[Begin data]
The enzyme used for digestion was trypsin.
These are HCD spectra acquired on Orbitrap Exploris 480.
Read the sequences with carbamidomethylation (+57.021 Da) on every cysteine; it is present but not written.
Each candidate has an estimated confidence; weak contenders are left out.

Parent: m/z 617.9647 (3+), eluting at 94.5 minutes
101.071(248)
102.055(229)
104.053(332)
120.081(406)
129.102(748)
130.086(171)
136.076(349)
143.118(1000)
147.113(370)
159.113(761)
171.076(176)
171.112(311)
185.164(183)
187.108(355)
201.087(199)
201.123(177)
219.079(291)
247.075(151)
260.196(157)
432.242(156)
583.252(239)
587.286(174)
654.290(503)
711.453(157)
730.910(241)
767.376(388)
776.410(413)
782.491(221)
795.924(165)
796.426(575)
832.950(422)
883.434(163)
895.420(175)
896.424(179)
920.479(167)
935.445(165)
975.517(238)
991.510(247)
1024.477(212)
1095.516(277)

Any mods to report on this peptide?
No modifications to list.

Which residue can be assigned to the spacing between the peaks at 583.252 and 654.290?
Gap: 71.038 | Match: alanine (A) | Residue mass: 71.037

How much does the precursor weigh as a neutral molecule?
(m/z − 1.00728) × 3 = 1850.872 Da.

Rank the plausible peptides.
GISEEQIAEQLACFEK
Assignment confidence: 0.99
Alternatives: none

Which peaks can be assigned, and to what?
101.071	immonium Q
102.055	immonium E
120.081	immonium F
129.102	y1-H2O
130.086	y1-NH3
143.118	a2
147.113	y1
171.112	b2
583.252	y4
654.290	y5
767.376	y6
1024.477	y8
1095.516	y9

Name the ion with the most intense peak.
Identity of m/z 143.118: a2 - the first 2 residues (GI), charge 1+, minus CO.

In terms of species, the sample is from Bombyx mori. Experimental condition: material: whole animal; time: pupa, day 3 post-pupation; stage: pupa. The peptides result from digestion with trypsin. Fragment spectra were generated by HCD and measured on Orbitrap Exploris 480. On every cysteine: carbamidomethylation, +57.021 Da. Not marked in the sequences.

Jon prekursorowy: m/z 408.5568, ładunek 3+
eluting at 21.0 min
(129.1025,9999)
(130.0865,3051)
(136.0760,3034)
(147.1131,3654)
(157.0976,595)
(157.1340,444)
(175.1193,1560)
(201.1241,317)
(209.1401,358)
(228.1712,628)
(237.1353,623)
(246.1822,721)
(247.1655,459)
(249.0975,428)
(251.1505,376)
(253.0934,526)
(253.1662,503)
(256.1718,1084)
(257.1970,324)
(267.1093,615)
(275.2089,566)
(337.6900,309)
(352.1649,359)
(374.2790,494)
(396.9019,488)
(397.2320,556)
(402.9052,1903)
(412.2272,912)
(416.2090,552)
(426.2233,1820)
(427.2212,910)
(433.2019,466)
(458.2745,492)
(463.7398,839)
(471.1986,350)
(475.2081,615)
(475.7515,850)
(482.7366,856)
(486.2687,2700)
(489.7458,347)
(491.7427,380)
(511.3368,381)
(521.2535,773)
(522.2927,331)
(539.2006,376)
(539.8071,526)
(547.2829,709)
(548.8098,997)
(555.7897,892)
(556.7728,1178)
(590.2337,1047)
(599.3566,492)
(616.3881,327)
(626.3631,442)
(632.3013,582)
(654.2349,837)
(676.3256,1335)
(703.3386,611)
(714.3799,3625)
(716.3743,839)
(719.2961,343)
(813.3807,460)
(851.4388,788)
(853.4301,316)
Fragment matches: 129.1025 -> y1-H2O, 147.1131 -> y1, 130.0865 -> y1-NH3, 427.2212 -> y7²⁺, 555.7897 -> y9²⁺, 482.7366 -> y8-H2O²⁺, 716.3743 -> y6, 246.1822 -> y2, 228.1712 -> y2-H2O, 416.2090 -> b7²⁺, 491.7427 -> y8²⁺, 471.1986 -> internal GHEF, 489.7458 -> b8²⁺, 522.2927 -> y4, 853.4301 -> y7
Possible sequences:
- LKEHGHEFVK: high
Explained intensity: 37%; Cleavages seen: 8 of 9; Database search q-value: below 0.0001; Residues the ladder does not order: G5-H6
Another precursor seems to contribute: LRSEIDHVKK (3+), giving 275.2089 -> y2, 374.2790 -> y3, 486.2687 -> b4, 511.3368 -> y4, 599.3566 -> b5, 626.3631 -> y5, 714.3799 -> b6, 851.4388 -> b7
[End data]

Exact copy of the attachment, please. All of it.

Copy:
The enzyme used for digestion was trypsin.
These are HCD spectra acquired on Orbitrap Exploris 480.
Read the sequences with carbamidomethylation (+57.021 Da) on every cysteine; it is present but not written.
Each candidate has an estimated confidence; weak contenders are left out.

Parent: m/z 617.9647 (3+), eluting at 94.5 minutes
101.071(248)
102.055(229)
104.053(332)
120.081(406)
129.102(748)
130.086(171)
136.076(349)
143.118(1000)
147.113(370)
159.113(761)
171.076(176)
171.112(311)
185.164(183)
187.108(355)
201.087(199)
201.123(177)
219.079(291)
247.075(151)
260.196(157)
432.242(156)
583.252(239)
587.286(174)
654.290(503)
711.453(157)
730.910(241)
767.376(388)
776.410(413)
782.491(221)
795.924(165)
796.426(575)
832.950(422)
883.434(163)
895.420(175)
896.424(179)
920.479(167)
935.445(165)
975.517(238)
991.510(247)
1024.477(212)
1095.516(277)

Any mods to report on this peptide?
No modifications to list.

Which residue can be assigned to the spacing between the peaks at 583.252 and 654.290?
Gap: 71.038 | Match: alanine (A) | Residue mass: 71.037

How much does the precursor weigh as a neutral molecule?
(m/z − 1.00728) × 3 = 1850.872 Da.

Rank the plausible peptides.
GISEEQIAEQLACFEK
Assignment confidence: 0.99
Alternatives: none

Which peaks can be assigned, and to what?
101.071	immonium Q
102.055	immonium E
120.081	immonium F
129.102	y1-H2O
130.086	y1-NH3
143.118	a2
147.113	y1
171.112	b2
583.252	y4
654.290	y5
767.376	y6
1024.477	y8
1095.516	y9

Name the ion with the most intense peak.
Identity of m/z 143.118: a2 - the first 2 residues (GI), charge 1+, minus CO.

In terms of species, the sample is from Bombyx mori. Experimental condition: material: whole animal; time: pupa, day 3 post-pupation; stage: pupa. The peptides result from digestion with trypsin. Fragment spectra were generated by HCD and measured on Orbitrap Exploris 480. On every cysteine: carbamidomethylation, +57.021 Da. Not marked in the sequences.

Jon prekursorowy: m/z 408.5568, ładunek 3+
eluting at 21.0 min
(129.1025,9999)
(130.0865,3051)
(136.0760,3034)
(147.1131,3654)
(157.0976,595)
(157.1340,444)
(175.1193,1560)
(201.1241,317)
(209.1401,358)
(228.1712,628)
(237.1353,623)
(246.1822,721)
(247.1655,459)
(249.0975,428)
(251.1505,376)
(253.0934,526)
(253.1662,503)
(256.1718,1084)
(257.1970,324)
(267.1093,615)
(275.2089,566)
(337.6900,309)
(352.1649,359)
(374.2790,494)
(396.9019,488)
(397.2320,556)
(402.9052,1903)
(412.2272,912)
(416.2090,552)
(426.2233,1820)
(427.2212,910)
(433.2019,466)
(458.2745,492)
(463.7398,839)
(471.1986,350)
(475.2081,615)
(475.7515,850)
(482.7366,856)
(486.2687,2700)
(489.7458,347)
(491.7427,380)
(511.3368,381)
(521.2535,773)
(522.2927,331)
(539.2006,376)
(539.8071,526)
(547.2829,709)
(548.8098,997)
(555.7897,892)
(556.7728,1178)
(590.2337,1047)
(599.3566,492)
(616.3881,327)
(626.3631,442)
(632.3013,582)
(654.2349,837)
(676.3256,1335)
(703.3386,611)
(714.3799,3625)
(716.3743,839)
(719.2961,343)
(813.3807,460)
(851.4388,788)
(853.4301,316)
Fragment matches: 129.1025 -> y1-H2O, 147.1131 -> y1, 130.0865 -> y1-NH3, 427.2212 -> y7²⁺, 555.7897 -> y9²⁺, 482.7366 -> y8-H2O²⁺, 716.3743 -> y6, 246.1822 -> y2, 228.1712 -> y2-H2O, 416.2090 -> b7²⁺, 491.7427 -> y8²⁺, 471.1986 -> internal GHEF, 489.7458 -> b8²⁺, 522.2927 -> y4, 853.4301 -> y7
Possible sequences:
- LKEHGHEFVK: high
Explained intensity: 37%; Cleavages seen: 8 of 9; Database search q-value: below 0.0001; Residues the ladder does not order: G5-H6
Another precursor seems to contribute: LRSEIDHVKK (3+), giving 275.2089 -> y2, 374.2790 -> y3, 486.2687 -> b4, 511.3368 -> y4, 599.3566 -> b5, 626.3631 -> y5, 714.3799 -> b6, 851.4388 -> b7